During two consecutive Wednesdays — May 5 and May 12 — Assistant Principal Janice Chen cites that approximately 60 MVHS juniors returned to campus after their Advisory period to take the California Assessment of Student Progress and Performance (CAASPP) test. The first Wednesday covered the ELA portion and the second Wednesday covered the math portion. Students were given a lunch break part way through testing, where they were provided free lunches. FUHSD Coordinator of Data & Assessment Denae Nurnberg, who oversees all standardized testing within the district, says the CAASPP was scheduled for Wednesdays so that it wouldn’t impact instructional time or conflict with AP testing.
This year, students had the choice to opt in to take the CAASPP test, as the typical 95% participation accountability requirements were waived for this year. In FUHSD, 14.72% of juniors took the CAASPP test. Chen, who was in charge of overseeing CAASPP testing at MVHS, says she was surprised by the number of students that opted into taking the test.
“I didn’t think there would be a lot of students that would be interested in taking it if it was optional,” Chen said. “I just estimated 20, maybe because their parent probably was making them take it.”
Junior Renee Ou says she thought that taking the CAASPP test would allow her to “feel accomplished” and that she “did something productive on [her] Wednesdays.”
According to Nurnberg, planning for the CAASPP test began early January, but plans kept shifting as the district continued to receive updates regarding state requirements. The district also expected that the incoming Biden administration could potentially change state CAASPP testing requirements.
“I think I presented at the principal’s meeting three times maybe, [like], ‘Here’s our new CAASPP testing plan, here’s our new CAASPP testing plan,’” Nurnberg said. “And so it kept changing. And so every time the state would make a change that I’d have to go back and say, ‘Hey, here’s our new plan.’”
Nurnberg said that the test was initially scheduled for mid-March, but then “things started to pop up in terms of the state thinking about testing a little bit differently.” CAASPP testing was then scheduled for the week before spring break, but that was canceled as well.
“And so I think it was the Friday before spring break, that I was able to actually meet with the CAASPP coordinators and say, ‘Here’s what we’re doing, and we’ll meet after the break and figure out logistics,’” Nurnberg said. “But it was a really tight turnaround to be able to get out the letter to 11th grade families … and [then] get those student lists back out to the site so that they can make plans for proctors and facilities and all that stuff.”
While the California Department of Education (CDE) and Educational Testing Service (ETS) recommended in-person testing, remote testing was also an option. Nurnberg tested the idea of downloading the secure testing browser onto personal laptops with a class from Cupertino High School, but was met with limited success. Chen says another potential idea was to distribute school Chromebooks with the testing browser to each junior and have them take the test while being on Zoom on their personal computers in order to receive instructions.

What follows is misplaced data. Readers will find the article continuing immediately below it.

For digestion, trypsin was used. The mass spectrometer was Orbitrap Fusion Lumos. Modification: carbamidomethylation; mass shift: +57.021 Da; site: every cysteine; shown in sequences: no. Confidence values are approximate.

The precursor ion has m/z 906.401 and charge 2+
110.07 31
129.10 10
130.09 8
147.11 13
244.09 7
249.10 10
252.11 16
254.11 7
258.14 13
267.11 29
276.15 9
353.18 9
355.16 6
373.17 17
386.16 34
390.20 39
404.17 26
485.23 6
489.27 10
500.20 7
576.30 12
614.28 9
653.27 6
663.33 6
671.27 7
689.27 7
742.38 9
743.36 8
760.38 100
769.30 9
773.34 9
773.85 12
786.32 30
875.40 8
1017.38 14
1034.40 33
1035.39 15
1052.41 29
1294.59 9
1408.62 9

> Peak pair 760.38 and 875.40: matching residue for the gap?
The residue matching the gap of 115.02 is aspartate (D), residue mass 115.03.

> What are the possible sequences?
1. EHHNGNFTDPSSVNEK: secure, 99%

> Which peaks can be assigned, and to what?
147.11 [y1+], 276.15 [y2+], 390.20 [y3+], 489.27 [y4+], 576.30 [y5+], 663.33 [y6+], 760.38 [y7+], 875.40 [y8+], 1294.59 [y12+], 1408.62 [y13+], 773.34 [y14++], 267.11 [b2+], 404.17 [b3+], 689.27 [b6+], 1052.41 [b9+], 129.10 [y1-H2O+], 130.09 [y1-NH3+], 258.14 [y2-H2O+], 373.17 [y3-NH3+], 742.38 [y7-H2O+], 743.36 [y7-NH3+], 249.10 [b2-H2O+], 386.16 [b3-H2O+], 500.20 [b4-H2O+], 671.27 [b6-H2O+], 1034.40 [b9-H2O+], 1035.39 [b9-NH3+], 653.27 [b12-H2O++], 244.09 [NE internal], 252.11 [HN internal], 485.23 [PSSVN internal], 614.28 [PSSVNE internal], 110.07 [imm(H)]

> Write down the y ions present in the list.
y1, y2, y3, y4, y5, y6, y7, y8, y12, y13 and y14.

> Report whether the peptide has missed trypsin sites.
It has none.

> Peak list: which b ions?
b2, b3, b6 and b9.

Overall, both Nurnberg and Chen thought that CAASPP testing went smoothly, despite some challenges caused by the FUHSD WiFi issue during the first testing session on May 5, which prevented in-person learning on Tuesday, May 4 and Thursday, May 6. However, Nurnberg said that the tech team was able to move all the testing Chromebooks to a separate WiFi system, resolving the issue.
Despite the lower number of students that took the CAASPP this year, Nurnberg thinks there will be minimal impact on data collection, as the data from CAASPP testing isn’t used instructionally but rather gives the district an overview of the overall performance of students. The data is also used for the Early Assessment Program, the State Seal for Biliteracy and the Golden State Merit Diploma, though Nurnberg anticipates that many of these programs will waive their CAASPP requirement. She also predicts that this year will not impact future testing and that “students should expect to be tested in a regular kind of cycle next year.”
Chen acknowledges the challenges that came with planning for CAASPP testing as a result of the pandemic and thanks everyone involved for adapting to said changes.
“I think that’s been how this whole school year has [been] — there’s a lot of unknowns, and that’s really hard to plan for, which leaves, a lot of times, schools having to scramble last minute to get things done once we know what we need to do,” Chen said. “But I would say that it’s really helpful to have people chip in [and] help out. And just understanding that it is a really different year. And I really appreciate families, students [and] staff who are just super flexible and just understanding that we’re doing the best we can with the information that we [have] … and hopefully, next year we can be back in person everybody, and things will go back to normal.”